The Residency Series at the House of Nobility
The joy, miracle and magic of birth
Advent music from different centuries
Music from medieval collections & Praetorius–Franck–Rosenmüller–Tunder–Bovicelli–Merulo–Viadana–Scarlatti
Tuuli Lindeberg, soprano
Anna-Maaria Oramo, clavicymbalum, harpsichord and musical direction
FiBO’s Christmas season begins with a collection of Advent music, arranged by Anna-Maaria Oramo and Tuuli Lindeberg. The concert takes place in a concert hall instead of in a church. Throughout the history of human kind, winter solstice has been a celebration of light and family relations, a festivity bringing hope for the spring and an easier livelihood. It was linked to Christianity and the birth of Christ at a very early stage. Advent, the time of expecting the light, later became a beloved topic in art outlining the Western church year, and has remained so throughout centuries.
In medieval music, Christianity and symbolism drawing from nature combine, and Virgin Mary is often depicted with a rose and a star. There is no rose of such virtue is sung in the early 15th century Christmas songs in the Trinity collection from Cambridge. The word virtue is easily understood in only its primary meaning, but its etymology also refers to e.g. the healing power of plants. Starting in the early Middle Ages, Mary was called Stella maris, the Star of the Sea, which makes one think of a night sky compass guiding the seafarer. The medieval music played in the concert originates from different sources around Europe. The symbolic allegories related to Mary still strongly attract the contemporary audience.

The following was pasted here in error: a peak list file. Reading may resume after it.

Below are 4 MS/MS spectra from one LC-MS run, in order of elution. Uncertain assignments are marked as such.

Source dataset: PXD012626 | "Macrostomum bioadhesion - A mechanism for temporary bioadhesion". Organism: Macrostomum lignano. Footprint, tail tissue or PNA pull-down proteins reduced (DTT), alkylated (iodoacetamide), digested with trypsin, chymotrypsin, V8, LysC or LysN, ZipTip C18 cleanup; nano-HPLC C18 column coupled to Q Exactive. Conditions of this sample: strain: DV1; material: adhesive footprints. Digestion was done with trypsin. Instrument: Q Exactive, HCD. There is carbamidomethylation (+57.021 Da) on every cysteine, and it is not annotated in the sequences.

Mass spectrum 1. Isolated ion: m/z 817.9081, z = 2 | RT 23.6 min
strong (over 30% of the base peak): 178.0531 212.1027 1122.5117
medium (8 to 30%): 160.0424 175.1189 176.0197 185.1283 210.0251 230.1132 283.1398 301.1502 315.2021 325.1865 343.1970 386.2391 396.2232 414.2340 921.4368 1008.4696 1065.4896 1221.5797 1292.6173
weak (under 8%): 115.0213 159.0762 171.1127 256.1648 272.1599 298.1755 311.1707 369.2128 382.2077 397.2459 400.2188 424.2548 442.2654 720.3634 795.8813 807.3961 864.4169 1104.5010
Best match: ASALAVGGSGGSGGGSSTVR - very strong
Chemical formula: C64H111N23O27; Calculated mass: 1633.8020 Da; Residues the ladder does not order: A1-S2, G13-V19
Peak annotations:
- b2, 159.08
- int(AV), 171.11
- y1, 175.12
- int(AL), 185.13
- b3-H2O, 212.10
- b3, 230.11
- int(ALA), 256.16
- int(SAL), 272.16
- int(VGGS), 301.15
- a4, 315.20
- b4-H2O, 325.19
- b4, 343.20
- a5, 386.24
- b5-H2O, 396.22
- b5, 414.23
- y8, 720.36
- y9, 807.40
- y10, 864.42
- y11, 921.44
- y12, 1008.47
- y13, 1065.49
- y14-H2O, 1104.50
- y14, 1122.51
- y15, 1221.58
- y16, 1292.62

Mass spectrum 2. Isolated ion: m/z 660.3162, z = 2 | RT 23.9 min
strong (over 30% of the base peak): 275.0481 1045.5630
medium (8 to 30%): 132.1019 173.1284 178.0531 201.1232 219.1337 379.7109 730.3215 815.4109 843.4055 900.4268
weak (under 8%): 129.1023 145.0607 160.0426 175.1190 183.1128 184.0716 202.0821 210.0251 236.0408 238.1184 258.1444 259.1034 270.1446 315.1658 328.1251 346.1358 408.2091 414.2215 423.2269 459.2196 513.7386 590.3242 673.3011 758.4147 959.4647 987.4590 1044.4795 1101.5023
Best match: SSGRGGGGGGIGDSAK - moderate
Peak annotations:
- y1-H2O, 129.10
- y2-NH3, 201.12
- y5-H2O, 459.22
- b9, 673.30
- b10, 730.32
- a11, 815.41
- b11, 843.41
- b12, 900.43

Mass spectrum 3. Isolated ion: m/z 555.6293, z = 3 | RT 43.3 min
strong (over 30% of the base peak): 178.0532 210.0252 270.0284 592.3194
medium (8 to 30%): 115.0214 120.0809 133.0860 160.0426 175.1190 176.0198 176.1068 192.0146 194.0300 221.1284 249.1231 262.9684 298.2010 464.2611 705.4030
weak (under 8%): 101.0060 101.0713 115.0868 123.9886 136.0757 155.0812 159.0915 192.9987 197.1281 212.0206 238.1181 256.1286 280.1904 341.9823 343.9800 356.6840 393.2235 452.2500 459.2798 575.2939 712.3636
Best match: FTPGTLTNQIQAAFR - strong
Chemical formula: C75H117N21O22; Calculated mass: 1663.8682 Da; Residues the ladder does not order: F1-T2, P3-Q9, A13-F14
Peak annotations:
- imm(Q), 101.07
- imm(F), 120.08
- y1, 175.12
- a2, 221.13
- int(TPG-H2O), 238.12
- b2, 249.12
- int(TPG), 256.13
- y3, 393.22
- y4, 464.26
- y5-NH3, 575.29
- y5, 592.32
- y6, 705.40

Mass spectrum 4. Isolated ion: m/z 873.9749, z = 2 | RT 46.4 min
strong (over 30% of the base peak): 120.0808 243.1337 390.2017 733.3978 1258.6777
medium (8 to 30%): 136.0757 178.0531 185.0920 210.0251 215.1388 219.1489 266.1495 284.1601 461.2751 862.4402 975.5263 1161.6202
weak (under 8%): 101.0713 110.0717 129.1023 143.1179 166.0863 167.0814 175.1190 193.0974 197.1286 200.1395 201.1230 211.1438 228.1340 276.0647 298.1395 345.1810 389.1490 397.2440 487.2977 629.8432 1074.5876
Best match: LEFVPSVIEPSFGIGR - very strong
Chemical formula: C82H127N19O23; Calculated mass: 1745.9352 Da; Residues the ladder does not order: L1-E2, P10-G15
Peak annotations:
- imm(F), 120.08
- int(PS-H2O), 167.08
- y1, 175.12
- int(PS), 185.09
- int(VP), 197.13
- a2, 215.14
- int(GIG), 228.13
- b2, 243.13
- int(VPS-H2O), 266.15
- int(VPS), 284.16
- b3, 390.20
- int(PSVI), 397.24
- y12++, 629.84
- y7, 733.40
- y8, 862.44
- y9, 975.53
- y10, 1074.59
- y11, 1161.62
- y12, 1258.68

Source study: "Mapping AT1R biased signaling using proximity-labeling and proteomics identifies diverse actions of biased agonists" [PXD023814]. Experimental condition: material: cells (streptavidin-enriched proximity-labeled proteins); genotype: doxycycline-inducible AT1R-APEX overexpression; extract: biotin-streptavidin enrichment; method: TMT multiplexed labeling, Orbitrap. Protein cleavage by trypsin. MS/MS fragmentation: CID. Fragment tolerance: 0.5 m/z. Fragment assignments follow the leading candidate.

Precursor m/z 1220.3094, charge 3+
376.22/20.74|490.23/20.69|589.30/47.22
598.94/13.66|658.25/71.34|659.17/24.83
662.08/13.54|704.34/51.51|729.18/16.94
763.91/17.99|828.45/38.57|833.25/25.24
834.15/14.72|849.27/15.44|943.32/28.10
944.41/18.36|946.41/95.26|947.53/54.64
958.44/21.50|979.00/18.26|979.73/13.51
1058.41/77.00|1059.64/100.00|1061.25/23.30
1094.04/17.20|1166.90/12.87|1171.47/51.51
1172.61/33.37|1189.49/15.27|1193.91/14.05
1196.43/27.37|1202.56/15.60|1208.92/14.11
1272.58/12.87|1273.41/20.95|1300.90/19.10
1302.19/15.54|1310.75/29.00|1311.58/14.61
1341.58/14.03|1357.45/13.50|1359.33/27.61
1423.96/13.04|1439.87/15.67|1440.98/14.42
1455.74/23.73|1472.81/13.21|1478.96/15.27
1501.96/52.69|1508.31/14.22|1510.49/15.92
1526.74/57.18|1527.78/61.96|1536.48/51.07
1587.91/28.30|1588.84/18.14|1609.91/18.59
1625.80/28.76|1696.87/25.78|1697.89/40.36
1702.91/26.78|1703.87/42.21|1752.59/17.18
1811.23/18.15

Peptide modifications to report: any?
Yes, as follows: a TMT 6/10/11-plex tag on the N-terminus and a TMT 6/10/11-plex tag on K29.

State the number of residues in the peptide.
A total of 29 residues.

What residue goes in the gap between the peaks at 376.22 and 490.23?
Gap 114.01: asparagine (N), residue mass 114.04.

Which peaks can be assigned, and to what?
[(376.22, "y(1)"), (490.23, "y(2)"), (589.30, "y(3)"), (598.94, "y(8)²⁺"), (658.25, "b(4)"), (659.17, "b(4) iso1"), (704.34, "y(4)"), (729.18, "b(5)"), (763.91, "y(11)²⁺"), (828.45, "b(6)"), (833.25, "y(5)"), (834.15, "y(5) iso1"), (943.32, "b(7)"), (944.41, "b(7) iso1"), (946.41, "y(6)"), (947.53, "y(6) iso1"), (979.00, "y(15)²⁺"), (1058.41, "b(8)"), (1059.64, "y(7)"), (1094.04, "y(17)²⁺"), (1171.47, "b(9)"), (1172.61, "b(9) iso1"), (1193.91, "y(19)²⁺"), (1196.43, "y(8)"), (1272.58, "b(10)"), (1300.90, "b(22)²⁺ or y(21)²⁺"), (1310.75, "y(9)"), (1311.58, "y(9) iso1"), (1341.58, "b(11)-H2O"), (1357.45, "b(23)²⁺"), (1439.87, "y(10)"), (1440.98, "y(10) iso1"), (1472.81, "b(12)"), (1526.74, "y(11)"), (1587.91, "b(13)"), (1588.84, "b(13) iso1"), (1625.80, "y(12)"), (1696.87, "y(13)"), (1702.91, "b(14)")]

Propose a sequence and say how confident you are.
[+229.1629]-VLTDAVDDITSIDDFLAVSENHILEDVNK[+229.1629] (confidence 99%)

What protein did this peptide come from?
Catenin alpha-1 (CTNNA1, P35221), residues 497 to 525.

In late Renaissance and Baroque music, the focus shifted to more concrete symbols of Advent that were more outspoken in their proclamation of the Christian core themes, such as birth, angels and the characters Jesus and Mary. Music from the Brigittine monastery in Naantali represents our own musical treasure. We will hear music from the Cantus sororum used in monastery services, and from the Piae Cantiones collection, made famous by travelling school boys.
The works of Michael Praetorius (1571–1621) and Franz Tunder (1614–1667) celebrate the birth of a child, and in Giovanni Battista Bovicelli’s (1550–1594) and Ludovico Viadana’s (1560–1627) music the angels and shepherds play a central role in conveying the message of light. Alessandro Scarlatti’s (1660–1725) Advent cantata Cantata pastorale per la Nascita di Nostro Signore, seldom performed in Finland, concludes the concert. The program is beautifully framed by gorgeous instrumental pieces.
Duration: 1 h 45 min (incl. intermission)
Anna-Maaria Oramo and Tuuli Lindeberg introduce the concert at the House of Nobility on 30 November from 18–18.30 and in the Aulaklubi of Tampere Hall on 1 December from 17–17.30.